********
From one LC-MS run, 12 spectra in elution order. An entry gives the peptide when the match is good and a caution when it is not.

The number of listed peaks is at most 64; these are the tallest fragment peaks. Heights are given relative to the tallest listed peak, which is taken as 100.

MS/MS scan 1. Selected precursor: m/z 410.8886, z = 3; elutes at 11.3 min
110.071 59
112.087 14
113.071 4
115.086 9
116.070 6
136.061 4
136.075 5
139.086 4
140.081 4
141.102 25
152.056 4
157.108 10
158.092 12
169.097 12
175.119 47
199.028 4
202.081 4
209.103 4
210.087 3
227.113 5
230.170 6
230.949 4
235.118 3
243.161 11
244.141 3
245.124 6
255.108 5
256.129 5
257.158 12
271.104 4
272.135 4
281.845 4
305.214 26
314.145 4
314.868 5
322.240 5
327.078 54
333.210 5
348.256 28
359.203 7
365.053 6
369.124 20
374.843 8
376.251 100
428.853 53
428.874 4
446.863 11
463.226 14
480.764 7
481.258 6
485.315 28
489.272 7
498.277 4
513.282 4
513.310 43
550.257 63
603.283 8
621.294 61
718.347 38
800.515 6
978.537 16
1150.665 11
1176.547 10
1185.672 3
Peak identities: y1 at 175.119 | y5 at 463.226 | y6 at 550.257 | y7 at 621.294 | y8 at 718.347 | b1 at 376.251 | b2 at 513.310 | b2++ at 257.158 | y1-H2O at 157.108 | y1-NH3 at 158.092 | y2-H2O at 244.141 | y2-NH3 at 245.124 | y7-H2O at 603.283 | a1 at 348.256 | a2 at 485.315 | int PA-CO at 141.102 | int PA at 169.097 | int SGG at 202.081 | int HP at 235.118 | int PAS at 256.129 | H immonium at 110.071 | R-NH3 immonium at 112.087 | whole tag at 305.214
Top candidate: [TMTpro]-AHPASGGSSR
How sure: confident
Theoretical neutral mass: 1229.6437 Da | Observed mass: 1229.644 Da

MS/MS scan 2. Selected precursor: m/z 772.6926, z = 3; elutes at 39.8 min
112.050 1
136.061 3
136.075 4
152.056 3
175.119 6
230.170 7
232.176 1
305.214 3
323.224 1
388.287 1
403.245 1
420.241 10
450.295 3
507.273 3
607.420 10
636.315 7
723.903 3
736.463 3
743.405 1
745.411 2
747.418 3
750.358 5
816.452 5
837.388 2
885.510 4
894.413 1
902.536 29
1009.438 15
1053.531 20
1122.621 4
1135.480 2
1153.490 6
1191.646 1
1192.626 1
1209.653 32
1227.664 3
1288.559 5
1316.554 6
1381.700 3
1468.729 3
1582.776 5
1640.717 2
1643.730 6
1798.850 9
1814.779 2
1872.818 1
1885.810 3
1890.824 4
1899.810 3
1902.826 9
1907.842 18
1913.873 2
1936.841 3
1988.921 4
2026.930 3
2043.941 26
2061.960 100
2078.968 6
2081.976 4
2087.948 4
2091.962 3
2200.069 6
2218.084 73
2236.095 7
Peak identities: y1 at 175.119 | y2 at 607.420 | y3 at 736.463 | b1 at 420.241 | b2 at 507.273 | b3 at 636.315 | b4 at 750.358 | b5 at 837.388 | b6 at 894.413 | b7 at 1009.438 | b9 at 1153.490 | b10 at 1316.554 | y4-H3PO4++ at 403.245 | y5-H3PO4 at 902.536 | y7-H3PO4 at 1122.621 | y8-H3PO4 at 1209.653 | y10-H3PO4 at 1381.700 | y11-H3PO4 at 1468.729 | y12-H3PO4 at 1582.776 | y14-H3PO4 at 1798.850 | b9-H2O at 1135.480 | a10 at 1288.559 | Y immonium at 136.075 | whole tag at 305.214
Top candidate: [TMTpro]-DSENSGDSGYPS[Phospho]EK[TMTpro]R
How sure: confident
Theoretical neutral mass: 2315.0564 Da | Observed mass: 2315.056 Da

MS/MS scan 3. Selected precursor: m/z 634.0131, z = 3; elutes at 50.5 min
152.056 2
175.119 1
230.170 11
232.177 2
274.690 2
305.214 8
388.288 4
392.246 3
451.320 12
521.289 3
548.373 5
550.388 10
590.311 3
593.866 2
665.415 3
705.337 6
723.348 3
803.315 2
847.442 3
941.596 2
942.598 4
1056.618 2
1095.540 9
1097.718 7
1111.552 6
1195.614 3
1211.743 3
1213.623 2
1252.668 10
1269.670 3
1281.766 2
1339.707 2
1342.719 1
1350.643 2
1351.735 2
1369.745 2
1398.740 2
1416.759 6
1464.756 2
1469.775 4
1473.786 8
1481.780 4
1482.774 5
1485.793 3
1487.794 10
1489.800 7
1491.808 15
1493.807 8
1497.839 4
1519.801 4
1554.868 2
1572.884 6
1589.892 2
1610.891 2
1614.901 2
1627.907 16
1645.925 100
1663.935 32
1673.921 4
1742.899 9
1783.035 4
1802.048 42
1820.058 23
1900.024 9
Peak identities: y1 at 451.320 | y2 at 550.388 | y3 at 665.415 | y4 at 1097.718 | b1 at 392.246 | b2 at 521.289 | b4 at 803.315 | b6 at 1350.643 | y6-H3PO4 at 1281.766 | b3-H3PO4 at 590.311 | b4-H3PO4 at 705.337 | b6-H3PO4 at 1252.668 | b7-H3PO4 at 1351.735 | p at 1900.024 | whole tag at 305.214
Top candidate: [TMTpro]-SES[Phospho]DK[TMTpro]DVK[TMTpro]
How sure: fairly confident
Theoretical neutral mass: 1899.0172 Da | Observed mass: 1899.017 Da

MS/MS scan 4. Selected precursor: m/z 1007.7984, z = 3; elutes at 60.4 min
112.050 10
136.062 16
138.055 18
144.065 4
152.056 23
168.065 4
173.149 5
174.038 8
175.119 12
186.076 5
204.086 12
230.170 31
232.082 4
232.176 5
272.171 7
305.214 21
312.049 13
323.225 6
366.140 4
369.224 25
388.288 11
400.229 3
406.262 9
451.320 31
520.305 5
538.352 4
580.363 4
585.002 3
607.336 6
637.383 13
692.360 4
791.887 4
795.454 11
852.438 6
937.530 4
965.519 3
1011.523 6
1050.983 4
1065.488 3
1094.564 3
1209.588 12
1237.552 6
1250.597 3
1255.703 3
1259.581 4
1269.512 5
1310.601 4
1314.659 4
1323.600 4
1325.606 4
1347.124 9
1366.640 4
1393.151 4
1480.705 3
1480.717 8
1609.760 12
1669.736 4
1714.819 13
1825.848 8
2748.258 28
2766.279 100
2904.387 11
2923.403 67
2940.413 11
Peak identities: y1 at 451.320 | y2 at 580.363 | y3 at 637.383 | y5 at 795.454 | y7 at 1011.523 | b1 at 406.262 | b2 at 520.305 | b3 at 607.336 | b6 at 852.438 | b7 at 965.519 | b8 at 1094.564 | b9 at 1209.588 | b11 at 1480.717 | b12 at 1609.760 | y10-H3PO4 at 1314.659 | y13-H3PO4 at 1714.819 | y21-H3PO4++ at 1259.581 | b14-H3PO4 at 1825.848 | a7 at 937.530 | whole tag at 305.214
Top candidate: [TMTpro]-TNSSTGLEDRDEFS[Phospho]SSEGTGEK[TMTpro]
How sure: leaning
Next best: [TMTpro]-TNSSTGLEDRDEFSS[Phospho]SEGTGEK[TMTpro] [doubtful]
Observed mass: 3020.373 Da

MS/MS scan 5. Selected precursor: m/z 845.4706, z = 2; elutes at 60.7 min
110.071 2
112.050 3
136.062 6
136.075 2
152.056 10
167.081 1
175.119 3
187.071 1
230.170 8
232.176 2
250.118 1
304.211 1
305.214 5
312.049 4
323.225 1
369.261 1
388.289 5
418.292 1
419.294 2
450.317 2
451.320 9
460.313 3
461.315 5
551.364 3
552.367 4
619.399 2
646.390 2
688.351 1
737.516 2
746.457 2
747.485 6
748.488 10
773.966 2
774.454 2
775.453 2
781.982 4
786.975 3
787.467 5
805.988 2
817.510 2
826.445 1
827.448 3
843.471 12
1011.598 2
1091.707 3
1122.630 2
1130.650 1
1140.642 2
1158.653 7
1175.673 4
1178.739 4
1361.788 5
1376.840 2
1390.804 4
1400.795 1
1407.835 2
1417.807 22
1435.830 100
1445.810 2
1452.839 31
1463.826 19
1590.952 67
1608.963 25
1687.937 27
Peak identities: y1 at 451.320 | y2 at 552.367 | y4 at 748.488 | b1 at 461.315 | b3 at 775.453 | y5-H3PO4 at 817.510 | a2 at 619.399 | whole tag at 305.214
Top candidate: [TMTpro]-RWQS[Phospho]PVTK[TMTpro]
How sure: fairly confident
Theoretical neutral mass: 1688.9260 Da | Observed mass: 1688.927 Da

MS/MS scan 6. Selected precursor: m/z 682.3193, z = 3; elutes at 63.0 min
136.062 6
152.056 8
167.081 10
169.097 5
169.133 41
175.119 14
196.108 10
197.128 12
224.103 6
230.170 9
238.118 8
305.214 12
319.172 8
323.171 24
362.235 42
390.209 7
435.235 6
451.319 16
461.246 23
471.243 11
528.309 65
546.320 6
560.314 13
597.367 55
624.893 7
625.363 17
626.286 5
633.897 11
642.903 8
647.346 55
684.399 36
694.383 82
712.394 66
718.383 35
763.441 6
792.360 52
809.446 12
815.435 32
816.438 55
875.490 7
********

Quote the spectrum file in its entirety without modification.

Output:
From one LC-MS run, 12 spectra in elution order. An entry gives the peptide when the match is good and a caution when it is not.

The number of listed peaks is at most 64; these are the tallest fragment peaks. Heights are given relative to the tallest listed peak, which is taken as 100.

MS/MS scan 1. Selected precursor: m/z 410.8886, z = 3; elutes at 11.3 min
110.071 59
112.087 14
113.071 4
115.086 9
116.070 6
136.061 4
136.075 5
139.086 4
140.081 4
141.102 25
152.056 4
157.108 10
158.092 12
169.097 12
175.119 47
199.028 4
202.081 4
209.103 4
210.087 3
227.113 5
230.170 6
230.949 4
235.118 3
243.161 11
244.141 3
245.124 6
255.108 5
256.129 5
257.158 12
271.104 4
272.135 4
281.845 4
305.214 26
314.145 4
314.868 5
322.240 5
327.078 54
333.210 5
348.256 28
359.203 7
365.053 6
369.124 20
374.843 8
376.251 100
428.853 53
428.874 4
446.863 11
463.226 14
480.764 7
481.258 6
485.315 28
489.272 7
498.277 4
513.282 4
513.310 43
550.257 63
603.283 8
621.294 61
718.347 38
800.515 6
978.537 16
1150.665 11
1176.547 10
1185.672 3
Peak identities: y1 at 175.119 | y5 at 463.226 | y6 at 550.257 | y7 at 621.294 | y8 at 718.347 | b1 at 376.251 | b2 at 513.310 | b2++ at 257.158 | y1-H2O at 157.108 | y1-NH3 at 158.092 | y2-H2O at 244.141 | y2-NH3 at 245.124 | y7-H2O at 603.283 | a1 at 348.256 | a2 at 485.315 | int PA-CO at 141.102 | int PA at 169.097 | int SGG at 202.081 | int HP at 235.118 | int PAS at 256.129 | H immonium at 110.071 | R-NH3 immonium at 112.087 | whole tag at 305.214
Top candidate: [TMTpro]-AHPASGGSSR
How sure: confident
Theoretical neutral mass: 1229.6437 Da | Observed mass: 1229.644 Da

MS/MS scan 2. Selected precursor: m/z 772.6926, z = 3; elutes at 39.8 min
112.050 1
136.061 3
136.075 4
152.056 3
175.119 6
230.170 7
232.176 1
305.214 3
323.224 1
388.287 1
403.245 1
420.241 10
450.295 3
507.273 3
607.420 10
636.315 7
723.903 3
736.463 3
743.405 1
745.411 2
747.418 3
750.358 5
816.452 5
837.388 2
885.510 4
894.413 1
902.536 29
1009.438 15
1053.531 20
1122.621 4
1135.480 2
1153.490 6
1191.646 1
1192.626 1
1209.653 32
1227.664 3
1288.559 5
1316.554 6
1381.700 3
1468.729 3
1582.776 5
1640.717 2
1643.730 6
1798.850 9
1814.779 2
1872.818 1
1885.810 3
1890.824 4
1899.810 3
1902.826 9
1907.842 18
1913.873 2
1936.841 3
1988.921 4
2026.930 3
2043.941 26
2061.960 100
2078.968 6
2081.976 4
2087.948 4
2091.962 3
2200.069 6
2218.084 73
2236.095 7
Peak identities: y1 at 175.119 | y2 at 607.420 | y3 at 736.463 | b1 at 420.241 | b2 at 507.273 | b3 at 636.315 | b4 at 750.358 | b5 at 837.388 | b6 at 894.413 | b7 at 1009.438 | b9 at 1153.490 | b10 at 1316.554 | y4-H3PO4++ at 403.245 | y5-H3PO4 at 902.536 | y7-H3PO4 at 1122.621 | y8-H3PO4 at 1209.653 | y10-H3PO4 at 1381.700 | y11-H3PO4 at 1468.729 | y12-H3PO4 at 1582.776 | y14-H3PO4 at 1798.850 | b9-H2O at 1135.480 | a10 at 1288.559 | Y immonium at 136.075 | whole tag at 305.214
Top candidate: [TMTpro]-DSENSGDSGYPS[Phospho]EK[TMTpro]R
How sure: confident
Theoretical neutral mass: 2315.0564 Da | Observed mass: 2315.056 Da

MS/MS scan 3. Selected precursor: m/z 634.0131, z = 3; elutes at 50.5 min
152.056 2
175.119 1
230.170 11
232.177 2
274.690 2
305.214 8
388.288 4
392.246 3
451.320 12
521.289 3
548.373 5
550.388 10
590.311 3
593.866 2
665.415 3
705.337 6
723.348 3
803.315 2
847.442 3
941.596 2
942.598 4
1056.618 2
1095.540 9
1097.718 7
1111.552 6
1195.614 3
1211.743 3
1213.623 2
1252.668 10
1269.670 3
1281.766 2
1339.707 2
1342.719 1
1350.643 2
1351.735 2
1369.745 2
1398.740 2
1416.759 6
1464.756 2
1469.775 4
1473.786 8
1481.780 4
1482.774 5
1485.793 3
1487.794 10
1489.800 7
1491.808 15
1493.807 8
1497.839 4
1519.801 4
1554.868 2
1572.884 6
1589.892 2
1610.891 2
1614.901 2
1627.907 16
1645.925 100
1663.935 32
1673.921 4
1742.899 9
1783.035 4
1802.048 42
1820.058 23
1900.024 9
Peak identities: y1 at 451.320 | y2 at 550.388 | y3 at 665.415 | y4 at 1097.718 | b1 at 392.246 | b2 at 521.289 | b4 at 803.315 | b6 at 1350.643 | y6-H3PO4 at 1281.766 | b3-H3PO4 at 590.311 | b4-H3PO4 at 705.337 | b6-H3PO4 at 1252.668 | b7-H3PO4 at 1351.735 | p at 1900.024 | whole tag at 305.214
Top candidate: [TMTpro]-SES[Phospho]DK[TMTpro]DVK[TMTpro]
How sure: fairly confident
Theoretical neutral mass: 1899.0172 Da | Observed mass: 1899.017 Da

MS/MS scan 4. Selected precursor: m/z 1007.7984, z = 3; elutes at 60.4 min
112.050 10
136.062 16
138.055 18
144.065 4
152.056 23
168.065 4
173.149 5
174.038 8
175.119 12
186.076 5
204.086 12
230.170 31
232.082 4
232.176 5
272.171 7
305.214 21
312.049 13
323.225 6
366.140 4
369.224 25
388.288 11
400.229 3
406.262 9
451.320 31
520.305 5
538.352 4
580.363 4
585.002 3
607.336 6
637.383 13
692.360 4
791.887 4
795.454 11
852.438 6
937.530 4
965.519 3
1011.523 6
1050.983 4
1065.488 3
1094.564 3
1209.588 12
1237.552 6
1250.597 3
1255.703 3
1259.581 4
1269.512 5
1310.601 4
1314.659 4
1323.600 4
1325.606 4
1347.124 9
1366.640 4
1393.151 4
1480.705 3
1480.717 8
1609.760 12
1669.736 4
1714.819 13
1825.848 8
2748.258 28
2766.279 100
2904.387 11
2923.403 67
2940.413 11
Peak identities: y1 at 451.320 | y2 at 580.363 | y3 at 637.383 | y5 at 795.454 | y7 at 1011.523 | b1 at 406.262 | b2 at 520.305 | b3 at 607.336 | b6 at 852.438 | b7 at 965.519 | b8 at 1094.564 | b9 at 1209.588 | b11 at 1480.717 | b12 at 1609.760 | y10-H3PO4 at 1314.659 | y13-H3PO4 at 1714.819 | y21-H3PO4++ at 1259.581 | b14-H3PO4 at 1825.848 | a7 at 937.530 | whole tag at 305.214
Top candidate: [TMTpro]-TNSSTGLEDRDEFS[Phospho]SSEGTGEK[TMTpro]
How sure: leaning
Next best: [TMTpro]-TNSSTGLEDRDEFSS[Phospho]SEGTGEK[TMTpro] [doubtful]
Observed mass: 3020.373 Da

MS/MS scan 5. Selected precursor: m/z 845.4706, z = 2; elutes at 60.7 min
110.071 2
112.050 3
136.062 6
136.075 2
152.056 10
167.081 1
175.119 3
187.071 1
230.170 8
232.176 2
250.118 1
304.211 1
305.214 5
312.049 4
323.225 1
369.261 1
388.289 5
418.292 1
419.294 2
450.317 2
451.320 9
460.313 3
461.315 5
551.364 3
552.367 4
619.399 2
646.390 2
688.351 1
737.516 2
746.457 2
747.485 6
748.488 10
773.966 2
774.454 2
775.453 2
781.982 4
786.975 3
787.467 5
805.988 2
817.510 2
826.445 1
827.448 3
843.471 12
1011.598 2
1091.707 3
1122.630 2
1130.650 1
1140.642 2
1158.653 7
1175.673 4
1178.739 4
1361.788 5
1376.840 2
1390.804 4
1400.795 1
1407.835 2
1417.807 22
1435.830 100
1445.810 2
1452.839 31
1463.826 19
1590.952 67
1608.963 25
1687.937 27
Peak identities: y1 at 451.320 | y2 at 552.367 | y4 at 748.488 | b1 at 461.315 | b3 at 775.453 | y5-H3PO4 at 817.510 | a2 at 619.399 | whole tag at 305.214
Top candidate: [TMTpro]-RWQS[Phospho]PVTK[TMTpro]
How sure: fairly confident
Theoretical neutral mass: 1688.9260 Da | Observed mass: 1688.927 Da

MS/MS scan 6. Selected precursor: m/z 682.3193, z = 3; elutes at 63.0 min
136.062 6
152.056 8
167.081 10
169.097 5
169.133 41
175.119 14
196.108 10
197.128 12
224.103 6
230.170 9
238.118 8
305.214 12
319.172 8
323.171 24
362.235 42
390.209 7
435.235 6
451.319 16
461.246 23
471.243 11
528.309 65
546.320 6
560.314 13
597.367 55
624.893 7
625.363 17
626.286 5
633.897 11
642.903 8
647.346 55
684.399 36
694.383 82
712.394 66
718.383 35
763.441 6
792.360 52
809.446 12
815.435 32
816.438 55
875.490 7